What’s at stake in Ukraine? If the actions of Western governments speak louder than words, the short answer is “not much.” The full range of sanctions on Russia has not yet been imposed, and there is a widespread reluctance to embrace Ukraine too closely.

But what if our reluctance is a mistake? We could end up undoing the entire post-Cold War order in Europe.

It’s worth recalling what the promise of that order was. After decades of a divided Europe, we finally saw the continent come together “whole and free.” Not only democracy but the rule of law was established in areas formerly controlled by the Soviet Union. There was even hope that democratic values would spread to Russia itself. That hasn’t happened, but we consoled ourselves into believing that at least Russia had accepted and would not challenge the new order for the rest of Europe.

That’s obviously no longer the case. President Vladimir Putin’s forcible annexation of Crimea and his use of force to destabilize Ukraine is not just a local affair in the “former Soviet space,” but a fundamental challenge to Europe’s post-Cold War settlement. Russia’s official acceptance of the new order had been signaled in many ways over the years, from the 1994 Bucharest Memorandum endorsing Ukraine’s independence, to Moscow’s involvement in G-20 summits. But it is now crystal clear that Russia wants to contest that settlement.

This is a challenge aimed at the heart of the European Union. The EU’s contribution to the post-Cold War settlement had been to institutionalize democracy, the rule of law and other international norms as it expanded eastward. Now Mr. Putin is telling them “no farther.”

The most serious threat to Europe from Russia isn’t from tanks massing on the borders of Poland or Latvia. It’s from the overt undermining of the EU’s credibility as viable model for the European and Eurasian space. Mr. Putin is telling his people and the world that the Europeans’ model is a sham, and he’s betting that their addiction to Russian energy and business deals will force them someday to admit it.

What’s at stake is nothing less than the credibility of democratic rules-based international order for the European space. If Mr. Putin gets us to accept his reordering of the European map by force — and yes, Ukraine is part of Europe, despite not being an EU member — then not only is the legitimacy of the European order in question. So, too, are the borders between Europe and Russia. Poland and the Baltic States will live in constant fear that their NATO partners will abandon them. And Mr. Putin will do everything in his power to stoke that fear.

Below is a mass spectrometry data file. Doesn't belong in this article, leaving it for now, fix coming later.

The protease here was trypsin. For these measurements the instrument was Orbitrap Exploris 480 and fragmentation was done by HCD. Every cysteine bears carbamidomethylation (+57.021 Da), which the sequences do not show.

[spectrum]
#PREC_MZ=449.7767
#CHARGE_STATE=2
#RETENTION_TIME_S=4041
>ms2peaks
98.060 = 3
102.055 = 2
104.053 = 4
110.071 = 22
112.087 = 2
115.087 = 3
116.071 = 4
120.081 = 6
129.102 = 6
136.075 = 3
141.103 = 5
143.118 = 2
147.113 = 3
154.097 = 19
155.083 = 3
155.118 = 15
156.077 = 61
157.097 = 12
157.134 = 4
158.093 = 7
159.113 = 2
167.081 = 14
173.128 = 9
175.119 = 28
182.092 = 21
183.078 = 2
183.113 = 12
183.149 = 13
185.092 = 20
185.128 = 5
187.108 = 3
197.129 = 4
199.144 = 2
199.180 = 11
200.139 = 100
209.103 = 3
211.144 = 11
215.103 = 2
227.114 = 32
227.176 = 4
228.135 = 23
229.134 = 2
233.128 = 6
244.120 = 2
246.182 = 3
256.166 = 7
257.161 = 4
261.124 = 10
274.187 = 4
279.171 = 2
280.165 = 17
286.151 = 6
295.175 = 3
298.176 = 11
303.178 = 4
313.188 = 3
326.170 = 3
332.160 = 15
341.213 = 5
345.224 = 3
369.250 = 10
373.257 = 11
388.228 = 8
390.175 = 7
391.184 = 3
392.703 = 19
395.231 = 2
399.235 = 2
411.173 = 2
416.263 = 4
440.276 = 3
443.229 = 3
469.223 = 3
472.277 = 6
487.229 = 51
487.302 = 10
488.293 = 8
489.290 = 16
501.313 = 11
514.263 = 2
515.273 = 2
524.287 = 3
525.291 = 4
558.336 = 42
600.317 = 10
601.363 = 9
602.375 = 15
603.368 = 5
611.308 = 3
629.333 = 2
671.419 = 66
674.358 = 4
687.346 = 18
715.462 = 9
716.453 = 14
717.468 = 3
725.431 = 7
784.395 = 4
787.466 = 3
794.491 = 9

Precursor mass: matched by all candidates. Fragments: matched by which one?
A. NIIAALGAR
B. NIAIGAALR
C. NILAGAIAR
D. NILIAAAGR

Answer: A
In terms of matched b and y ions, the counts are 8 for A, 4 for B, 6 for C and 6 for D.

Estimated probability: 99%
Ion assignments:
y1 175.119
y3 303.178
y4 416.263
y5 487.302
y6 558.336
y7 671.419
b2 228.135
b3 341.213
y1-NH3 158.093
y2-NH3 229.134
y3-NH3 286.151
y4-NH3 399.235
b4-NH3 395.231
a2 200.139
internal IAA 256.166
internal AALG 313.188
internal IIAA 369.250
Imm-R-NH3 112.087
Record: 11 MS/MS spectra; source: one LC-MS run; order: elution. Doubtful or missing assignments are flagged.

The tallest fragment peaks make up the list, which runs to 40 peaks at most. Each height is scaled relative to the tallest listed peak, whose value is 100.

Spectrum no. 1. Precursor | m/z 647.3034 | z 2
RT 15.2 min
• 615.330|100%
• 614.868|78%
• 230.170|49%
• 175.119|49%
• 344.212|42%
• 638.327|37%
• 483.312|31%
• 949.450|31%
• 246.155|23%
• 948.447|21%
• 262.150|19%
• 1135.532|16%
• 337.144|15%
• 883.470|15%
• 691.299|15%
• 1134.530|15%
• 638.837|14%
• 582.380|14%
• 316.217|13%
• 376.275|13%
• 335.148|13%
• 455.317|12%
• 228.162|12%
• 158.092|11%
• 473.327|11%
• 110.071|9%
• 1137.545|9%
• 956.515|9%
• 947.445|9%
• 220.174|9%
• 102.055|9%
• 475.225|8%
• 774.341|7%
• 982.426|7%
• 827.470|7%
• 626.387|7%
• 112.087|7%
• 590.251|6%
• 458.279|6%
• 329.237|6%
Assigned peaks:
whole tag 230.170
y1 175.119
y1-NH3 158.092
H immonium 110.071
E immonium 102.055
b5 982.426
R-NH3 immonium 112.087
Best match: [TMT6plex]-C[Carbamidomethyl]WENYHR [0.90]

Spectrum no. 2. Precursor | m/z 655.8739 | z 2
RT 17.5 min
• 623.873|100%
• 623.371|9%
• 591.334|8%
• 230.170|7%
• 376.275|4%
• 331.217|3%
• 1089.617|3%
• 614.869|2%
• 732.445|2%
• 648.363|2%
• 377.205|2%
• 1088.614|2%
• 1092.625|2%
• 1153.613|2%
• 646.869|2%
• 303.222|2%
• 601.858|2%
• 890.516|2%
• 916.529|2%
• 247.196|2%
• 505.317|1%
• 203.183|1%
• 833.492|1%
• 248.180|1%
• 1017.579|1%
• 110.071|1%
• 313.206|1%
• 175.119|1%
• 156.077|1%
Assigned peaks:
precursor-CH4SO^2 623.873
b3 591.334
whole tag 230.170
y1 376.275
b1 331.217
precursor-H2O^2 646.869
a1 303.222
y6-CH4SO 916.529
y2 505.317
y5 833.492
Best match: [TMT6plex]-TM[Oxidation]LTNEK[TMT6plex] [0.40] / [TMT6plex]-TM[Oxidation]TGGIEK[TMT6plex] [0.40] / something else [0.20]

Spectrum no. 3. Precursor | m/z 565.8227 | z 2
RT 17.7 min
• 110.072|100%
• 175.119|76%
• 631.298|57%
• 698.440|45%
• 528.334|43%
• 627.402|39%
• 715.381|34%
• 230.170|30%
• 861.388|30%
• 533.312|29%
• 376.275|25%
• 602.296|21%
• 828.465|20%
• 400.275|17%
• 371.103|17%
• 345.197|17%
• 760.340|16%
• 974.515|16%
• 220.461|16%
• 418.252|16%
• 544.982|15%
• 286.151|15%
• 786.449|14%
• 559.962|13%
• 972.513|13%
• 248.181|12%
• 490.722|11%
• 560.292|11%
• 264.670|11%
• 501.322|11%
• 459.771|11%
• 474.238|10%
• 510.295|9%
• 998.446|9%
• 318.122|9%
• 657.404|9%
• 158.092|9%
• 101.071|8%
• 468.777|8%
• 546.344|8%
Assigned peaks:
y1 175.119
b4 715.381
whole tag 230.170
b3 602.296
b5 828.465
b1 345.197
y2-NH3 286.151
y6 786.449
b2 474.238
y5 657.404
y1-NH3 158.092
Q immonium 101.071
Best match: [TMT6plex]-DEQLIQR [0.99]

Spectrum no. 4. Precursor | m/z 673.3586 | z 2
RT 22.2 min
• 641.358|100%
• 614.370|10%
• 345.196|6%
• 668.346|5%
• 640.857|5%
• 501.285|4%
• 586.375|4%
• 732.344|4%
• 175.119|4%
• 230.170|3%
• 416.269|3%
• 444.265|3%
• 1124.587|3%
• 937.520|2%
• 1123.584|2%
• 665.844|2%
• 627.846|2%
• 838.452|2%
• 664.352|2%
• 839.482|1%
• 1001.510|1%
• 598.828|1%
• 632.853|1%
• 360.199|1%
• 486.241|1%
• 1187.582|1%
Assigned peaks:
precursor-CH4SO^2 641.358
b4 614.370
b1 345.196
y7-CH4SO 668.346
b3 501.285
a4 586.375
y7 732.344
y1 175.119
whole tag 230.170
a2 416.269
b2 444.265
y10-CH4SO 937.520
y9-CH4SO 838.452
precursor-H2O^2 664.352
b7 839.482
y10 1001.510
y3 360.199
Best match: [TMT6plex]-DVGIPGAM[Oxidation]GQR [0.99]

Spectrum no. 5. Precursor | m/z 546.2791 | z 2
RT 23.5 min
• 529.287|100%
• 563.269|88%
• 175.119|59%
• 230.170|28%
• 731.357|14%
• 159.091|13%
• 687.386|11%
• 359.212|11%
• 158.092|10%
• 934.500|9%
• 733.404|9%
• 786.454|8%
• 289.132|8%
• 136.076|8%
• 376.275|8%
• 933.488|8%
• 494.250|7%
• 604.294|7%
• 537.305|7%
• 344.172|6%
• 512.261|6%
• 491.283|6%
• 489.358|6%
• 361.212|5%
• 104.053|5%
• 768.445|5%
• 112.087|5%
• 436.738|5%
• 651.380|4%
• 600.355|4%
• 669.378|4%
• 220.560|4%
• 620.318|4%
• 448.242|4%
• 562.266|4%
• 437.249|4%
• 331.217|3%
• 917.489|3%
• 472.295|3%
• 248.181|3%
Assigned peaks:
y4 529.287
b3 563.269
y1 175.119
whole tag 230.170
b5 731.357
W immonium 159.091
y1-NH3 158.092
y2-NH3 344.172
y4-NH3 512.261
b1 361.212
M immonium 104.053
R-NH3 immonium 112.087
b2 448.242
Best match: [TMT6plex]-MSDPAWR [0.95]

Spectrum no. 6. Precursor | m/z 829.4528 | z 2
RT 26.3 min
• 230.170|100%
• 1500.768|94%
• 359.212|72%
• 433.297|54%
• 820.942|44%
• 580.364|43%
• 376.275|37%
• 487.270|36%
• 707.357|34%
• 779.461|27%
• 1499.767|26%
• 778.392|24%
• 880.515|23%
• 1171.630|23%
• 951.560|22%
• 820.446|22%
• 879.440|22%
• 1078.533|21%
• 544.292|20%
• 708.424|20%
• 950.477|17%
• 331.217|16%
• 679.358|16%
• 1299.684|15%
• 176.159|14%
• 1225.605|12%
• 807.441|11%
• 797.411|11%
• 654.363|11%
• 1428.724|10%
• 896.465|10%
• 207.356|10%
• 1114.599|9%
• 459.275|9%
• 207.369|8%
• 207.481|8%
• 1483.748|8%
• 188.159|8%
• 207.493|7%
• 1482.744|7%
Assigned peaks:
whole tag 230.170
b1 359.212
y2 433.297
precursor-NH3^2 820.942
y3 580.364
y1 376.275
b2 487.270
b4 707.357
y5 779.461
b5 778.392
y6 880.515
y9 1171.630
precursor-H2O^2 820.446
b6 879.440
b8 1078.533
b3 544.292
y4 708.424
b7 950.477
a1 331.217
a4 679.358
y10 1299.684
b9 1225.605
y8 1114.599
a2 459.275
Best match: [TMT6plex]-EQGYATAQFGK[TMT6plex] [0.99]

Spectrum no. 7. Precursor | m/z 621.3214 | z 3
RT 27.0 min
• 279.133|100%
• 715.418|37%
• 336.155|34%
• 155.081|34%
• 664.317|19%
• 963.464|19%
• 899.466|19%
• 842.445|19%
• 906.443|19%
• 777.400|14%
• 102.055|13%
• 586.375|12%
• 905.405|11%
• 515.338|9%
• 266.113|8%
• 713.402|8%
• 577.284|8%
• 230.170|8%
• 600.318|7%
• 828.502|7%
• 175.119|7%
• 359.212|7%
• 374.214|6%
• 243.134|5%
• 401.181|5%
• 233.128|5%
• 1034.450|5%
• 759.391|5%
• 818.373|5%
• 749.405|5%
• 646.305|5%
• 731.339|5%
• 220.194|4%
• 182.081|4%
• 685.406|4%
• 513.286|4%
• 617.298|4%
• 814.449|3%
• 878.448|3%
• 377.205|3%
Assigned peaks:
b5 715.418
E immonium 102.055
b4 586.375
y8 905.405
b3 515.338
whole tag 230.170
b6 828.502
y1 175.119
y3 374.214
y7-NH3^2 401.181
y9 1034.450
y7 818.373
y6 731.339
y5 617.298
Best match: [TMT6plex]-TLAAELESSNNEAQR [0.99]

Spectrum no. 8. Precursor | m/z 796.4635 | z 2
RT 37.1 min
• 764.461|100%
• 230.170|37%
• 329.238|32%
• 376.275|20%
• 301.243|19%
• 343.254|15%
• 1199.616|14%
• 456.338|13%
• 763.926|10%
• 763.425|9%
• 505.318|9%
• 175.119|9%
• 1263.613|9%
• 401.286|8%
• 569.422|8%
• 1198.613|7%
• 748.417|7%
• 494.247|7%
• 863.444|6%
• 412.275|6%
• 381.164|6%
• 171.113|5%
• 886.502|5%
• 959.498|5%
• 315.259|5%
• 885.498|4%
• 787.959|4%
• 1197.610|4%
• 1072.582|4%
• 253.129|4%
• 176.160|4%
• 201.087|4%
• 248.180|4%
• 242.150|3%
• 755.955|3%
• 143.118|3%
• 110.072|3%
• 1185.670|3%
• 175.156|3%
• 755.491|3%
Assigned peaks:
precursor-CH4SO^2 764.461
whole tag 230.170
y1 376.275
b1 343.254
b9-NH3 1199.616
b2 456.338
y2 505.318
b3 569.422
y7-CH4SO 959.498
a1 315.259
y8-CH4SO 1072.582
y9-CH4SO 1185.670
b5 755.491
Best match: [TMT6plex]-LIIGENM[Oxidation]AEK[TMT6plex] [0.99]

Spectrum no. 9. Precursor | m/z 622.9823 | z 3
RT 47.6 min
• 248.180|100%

Some try to argue that all Mr. Putin needs is more respect. We went too far, they say, in provoking Russia, and because of that Moscow is lashing out from a position of weakness. Why not assuage Russia’s wounded pride and give them a sphere of influence to stabilize the borders between East and West?

Mr. Putin’s answer is that he’s not interested in stability but instability. He wants to keep Ukraine in a perpetual state of unrest possibly to join other “frozen conflicts” in Georgia, Moldova and Azerbaijan. His idea of a sphere of influence is to use force to bend a sovereign neighbor to his will. If we accept this as the “new normal”, whether out of impatience or a misguided sense of realism, we would be tacitly recognizing Moscow’s claims for a new order in Europe.

We have an interest in maintaining the existing order in Europe, and that includes what happens in Ukraine. The military commitment may extend only to the members of NATO, but the larger political mission is to stand for a Europe “whole and free.” Those who want to say “goodbye to all that,” because they think we live in a new era of American limitations should be reminded that an ounce of prevention is worth a pound of cure.

The Ukraine crisis is not only about Ukraine. It’s about us — and whether our over 60-year investment in a free and stable Europe is worth defending.

Originally posted on Washington Times.